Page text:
HAITI: A highly politicised pre-Lenten Carnival

Ives Marie Chanel

PORT-AU-PRINCE, Mar 13 1995 (IPS) - Haitians were recovering this week from a weekend of merry-making at the end of its national pre- Lenten Carnival, which left two people dead.

The crowds numbered several hundred thousand at the closing parade and festivities bringing Haiti’s Carnival (vale a carne = farewell to meat) to an end. Besides the two dead, 337 people were wounded, the majority beaten by clubs, according to hospital sources.

Haitians danced all night to music from a dozen orchestras playing from the backs of trucks, while many traditional bands marched in the endless parades.

To guard against violence from the extreme right, the government reinforced security measures in the Haitian capital, and helicopters patrolled continuously along the parade route.

Some 2,000 predominantly U.S. soldiers from the multinational peace force, together with members of the Interim Haitian Police Force were deployed throughout the streets of Port-au-Prince.

Police arrested more than 10 persons accused of “plotting against the internal security of the state” including Dieumaitre Lucas, a large landowner and former member of Duvalier’s militia.

He was accused of participating in 1988 in the massacre of some 200 peasants in the locality of Jean Rabel in northwestern Haiti. The former mayor of Port-au-Prince, Franck Romain, and ex-general William Regala, both implicated in the plot, fled long ago.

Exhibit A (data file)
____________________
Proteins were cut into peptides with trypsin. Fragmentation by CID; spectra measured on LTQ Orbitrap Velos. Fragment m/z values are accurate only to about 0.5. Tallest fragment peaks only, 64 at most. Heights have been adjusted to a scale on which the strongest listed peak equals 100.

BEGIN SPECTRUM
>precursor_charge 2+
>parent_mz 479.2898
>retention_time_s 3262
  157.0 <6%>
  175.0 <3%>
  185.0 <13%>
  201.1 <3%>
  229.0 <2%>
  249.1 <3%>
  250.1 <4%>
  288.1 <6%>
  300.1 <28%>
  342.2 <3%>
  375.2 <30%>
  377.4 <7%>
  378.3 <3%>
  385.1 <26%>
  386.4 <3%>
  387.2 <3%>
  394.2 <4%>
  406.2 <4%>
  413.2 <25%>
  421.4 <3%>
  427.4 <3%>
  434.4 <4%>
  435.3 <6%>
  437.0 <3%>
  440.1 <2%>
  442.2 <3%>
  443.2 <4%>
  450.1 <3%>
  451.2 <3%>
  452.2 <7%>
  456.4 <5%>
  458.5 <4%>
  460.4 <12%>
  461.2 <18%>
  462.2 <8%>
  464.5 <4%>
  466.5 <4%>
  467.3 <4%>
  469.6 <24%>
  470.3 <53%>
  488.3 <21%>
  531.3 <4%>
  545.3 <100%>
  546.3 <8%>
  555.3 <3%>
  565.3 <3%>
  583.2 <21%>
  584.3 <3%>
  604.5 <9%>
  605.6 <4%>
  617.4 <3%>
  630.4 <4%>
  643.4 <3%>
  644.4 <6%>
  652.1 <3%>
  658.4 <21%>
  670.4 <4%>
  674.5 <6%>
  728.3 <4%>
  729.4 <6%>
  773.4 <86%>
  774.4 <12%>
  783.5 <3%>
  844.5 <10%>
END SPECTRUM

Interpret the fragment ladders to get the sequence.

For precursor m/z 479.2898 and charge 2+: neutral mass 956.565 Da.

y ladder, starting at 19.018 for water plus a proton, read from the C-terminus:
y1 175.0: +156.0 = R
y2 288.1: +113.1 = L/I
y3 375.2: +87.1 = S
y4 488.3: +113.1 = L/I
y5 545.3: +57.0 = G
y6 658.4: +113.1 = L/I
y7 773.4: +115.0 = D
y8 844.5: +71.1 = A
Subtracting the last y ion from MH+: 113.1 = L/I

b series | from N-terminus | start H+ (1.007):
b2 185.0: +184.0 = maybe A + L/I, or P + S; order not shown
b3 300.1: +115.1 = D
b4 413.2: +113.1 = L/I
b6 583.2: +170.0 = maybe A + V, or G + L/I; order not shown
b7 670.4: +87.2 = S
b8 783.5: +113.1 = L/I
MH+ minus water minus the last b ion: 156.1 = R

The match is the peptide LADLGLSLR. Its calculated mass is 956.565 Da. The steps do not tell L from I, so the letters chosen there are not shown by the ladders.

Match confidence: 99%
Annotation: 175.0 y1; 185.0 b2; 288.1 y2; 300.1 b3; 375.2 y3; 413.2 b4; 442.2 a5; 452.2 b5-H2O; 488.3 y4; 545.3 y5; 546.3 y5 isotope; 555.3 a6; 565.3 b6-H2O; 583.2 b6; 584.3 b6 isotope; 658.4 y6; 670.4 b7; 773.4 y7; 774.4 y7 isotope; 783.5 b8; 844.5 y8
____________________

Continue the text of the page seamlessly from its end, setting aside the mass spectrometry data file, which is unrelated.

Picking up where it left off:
The government of President jean Bertrand Aristide spent more than three million dollars on the celebrations, an expenditure which drew considerable criticism in some quarters.

Some Haitians said, given the present state of the country, the money would have been used better in assisting the poor and on creating jobs for the unemployed.

Information Minister Henri Claude Menard said, however, the government viewed the expenditure as money well spent.

“It created jobs for artisans in building and decorating the Carnival floats, adorning the streets and designing and making the costumes,” he said.

He added that an exciting Carnival was a great tourist draw and earned much-needed hard currency for the Haitian Treasury.

The motto of this year’s festivities was “The Carnival of Hope” and politicians used the occasiob to make propaganda for the government, hoping in this way to draw a political dividend for themselves.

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